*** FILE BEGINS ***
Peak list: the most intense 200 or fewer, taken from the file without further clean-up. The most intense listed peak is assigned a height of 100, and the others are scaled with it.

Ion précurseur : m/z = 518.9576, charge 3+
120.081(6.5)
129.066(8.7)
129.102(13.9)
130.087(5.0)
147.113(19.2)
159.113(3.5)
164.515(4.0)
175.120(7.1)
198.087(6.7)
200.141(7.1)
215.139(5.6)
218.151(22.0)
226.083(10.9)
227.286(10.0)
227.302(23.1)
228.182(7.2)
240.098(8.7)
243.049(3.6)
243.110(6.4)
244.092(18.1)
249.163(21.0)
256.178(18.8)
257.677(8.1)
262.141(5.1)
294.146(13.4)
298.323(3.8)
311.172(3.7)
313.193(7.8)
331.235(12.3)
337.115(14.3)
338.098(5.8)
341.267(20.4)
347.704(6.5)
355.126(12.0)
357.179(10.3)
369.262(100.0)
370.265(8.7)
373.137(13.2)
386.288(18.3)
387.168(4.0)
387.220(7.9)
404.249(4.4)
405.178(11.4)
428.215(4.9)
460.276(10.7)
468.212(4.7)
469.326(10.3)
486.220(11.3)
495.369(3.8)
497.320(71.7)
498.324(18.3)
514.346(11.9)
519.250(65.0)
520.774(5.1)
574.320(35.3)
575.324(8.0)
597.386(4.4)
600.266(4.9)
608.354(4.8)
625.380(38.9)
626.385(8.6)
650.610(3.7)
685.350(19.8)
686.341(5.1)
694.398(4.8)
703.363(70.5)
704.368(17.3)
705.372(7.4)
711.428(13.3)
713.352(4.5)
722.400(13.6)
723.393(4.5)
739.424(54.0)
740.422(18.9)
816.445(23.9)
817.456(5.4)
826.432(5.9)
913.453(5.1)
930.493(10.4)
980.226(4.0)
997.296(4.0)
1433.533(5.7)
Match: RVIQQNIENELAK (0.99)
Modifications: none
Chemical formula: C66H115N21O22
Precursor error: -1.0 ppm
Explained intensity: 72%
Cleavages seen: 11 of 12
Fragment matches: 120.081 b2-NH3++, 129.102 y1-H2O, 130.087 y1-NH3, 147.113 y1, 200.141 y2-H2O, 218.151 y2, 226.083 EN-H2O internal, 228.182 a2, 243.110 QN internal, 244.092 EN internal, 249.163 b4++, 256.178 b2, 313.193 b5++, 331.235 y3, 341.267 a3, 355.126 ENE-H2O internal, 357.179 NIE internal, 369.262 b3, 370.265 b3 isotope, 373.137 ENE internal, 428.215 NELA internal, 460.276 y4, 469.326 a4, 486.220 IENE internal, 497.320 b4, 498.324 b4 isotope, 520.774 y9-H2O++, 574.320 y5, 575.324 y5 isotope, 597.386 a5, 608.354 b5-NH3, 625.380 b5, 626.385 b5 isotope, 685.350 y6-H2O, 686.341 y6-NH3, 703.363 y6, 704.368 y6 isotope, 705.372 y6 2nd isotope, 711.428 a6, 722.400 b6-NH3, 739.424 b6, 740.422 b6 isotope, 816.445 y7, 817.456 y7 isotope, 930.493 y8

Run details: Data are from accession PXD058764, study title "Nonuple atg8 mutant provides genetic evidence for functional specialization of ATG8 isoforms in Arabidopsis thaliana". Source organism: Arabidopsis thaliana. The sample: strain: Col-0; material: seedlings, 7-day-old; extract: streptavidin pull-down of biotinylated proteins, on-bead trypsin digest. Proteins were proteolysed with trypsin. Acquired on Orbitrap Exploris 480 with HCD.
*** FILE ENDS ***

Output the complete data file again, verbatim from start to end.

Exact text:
Peak list: the most intense 200 or fewer, taken from the file without further clean-up. The most intense listed peak is assigned a height of 100, and the others are scaled with it.

Ion précurseur : m/z = 518.9576, charge 3+
120.081(6.5)
129.066(8.7)
129.102(13.9)
130.087(5.0)
147.113(19.2)
159.113(3.5)
164.515(4.0)
175.120(7.1)
198.087(6.7)
200.141(7.1)
215.139(5.6)
218.151(22.0)
226.083(10.9)
227.286(10.0)
227.302(23.1)
228.182(7.2)
240.098(8.7)
243.049(3.6)
243.110(6.4)
244.092(18.1)
249.163(21.0)
256.178(18.8)
257.677(8.1)
262.141(5.1)
294.146(13.4)
298.323(3.8)
311.172(3.7)
313.193(7.8)
331.235(12.3)
337.115(14.3)
338.098(5.8)
341.267(20.4)
347.704(6.5)
355.126(12.0)
357.179(10.3)
369.262(100.0)
370.265(8.7)
373.137(13.2)
386.288(18.3)
387.168(4.0)
387.220(7.9)
404.249(4.4)
405.178(11.4)
428.215(4.9)
460.276(10.7)
468.212(4.7)
469.326(10.3)
486.220(11.3)
495.369(3.8)
497.320(71.7)
498.324(18.3)
514.346(11.9)
519.250(65.0)
520.774(5.1)
574.320(35.3)
575.324(8.0)
597.386(4.4)
600.266(4.9)
608.354(4.8)
625.380(38.9)
626.385(8.6)
650.610(3.7)
685.350(19.8)
686.341(5.1)
694.398(4.8)
703.363(70.5)
704.368(17.3)
705.372(7.4)
711.428(13.3)
713.352(4.5)
722.400(13.6)
723.393(4.5)
739.424(54.0)
740.422(18.9)
816.445(23.9)
817.456(5.4)
826.432(5.9)
913.453(5.1)
930.493(10.4)
980.226(4.0)
997.296(4.0)
1433.533(5.7)
Match: RVIQQNIENELAK (0.99)
Modifications: none
Chemical formula: C66H115N21O22
Precursor error: -1.0 ppm
Explained intensity: 72%
Cleavages seen: 11 of 12
Fragment matches: 120.081 b2-NH3++, 129.102 y1-H2O, 130.087 y1-NH3, 147.113 y1, 200.141 y2-H2O, 218.151 y2, 226.083 EN-H2O internal, 228.182 a2, 243.110 QN internal, 244.092 EN internal, 249.163 b4++, 256.178 b2, 313.193 b5++, 331.235 y3, 341.267 a3, 355.126 ENE-H2O internal, 357.179 NIE internal, 369.262 b3, 370.265 b3 isotope, 373.137 ENE internal, 428.215 NELA internal, 460.276 y4, 469.326 a4, 486.220 IENE internal, 497.320 b4, 498.324 b4 isotope, 520.774 y9-H2O++, 574.320 y5, 575.324 y5 isotope, 597.386 a5, 608.354 b5-NH3, 625.380 b5, 626.385 b5 isotope, 685.350 y6-H2O, 686.341 y6-NH3, 703.363 y6, 704.368 y6 isotope, 705.372 y6 2nd isotope, 711.428 a6, 722.400 b6-NH3, 739.424 b6, 740.422 b6 isotope, 816.445 y7, 817.456 y7 isotope, 930.493 y8

Run details: Data are from accession PXD058764, study title "Nonuple atg8 mutant provides genetic evidence for functional specialization of ATG8 isoforms in Arabidopsis thaliana". Source organism: Arabidopsis thaliana. The sample: strain: Col-0; material: seedlings, 7-day-old; extract: streptavidin pull-down of biotinylated proteins, on-bead trypsin digest. Proteins were proteolysed with trypsin. Acquired on Orbitrap Exploris 480 with HCD.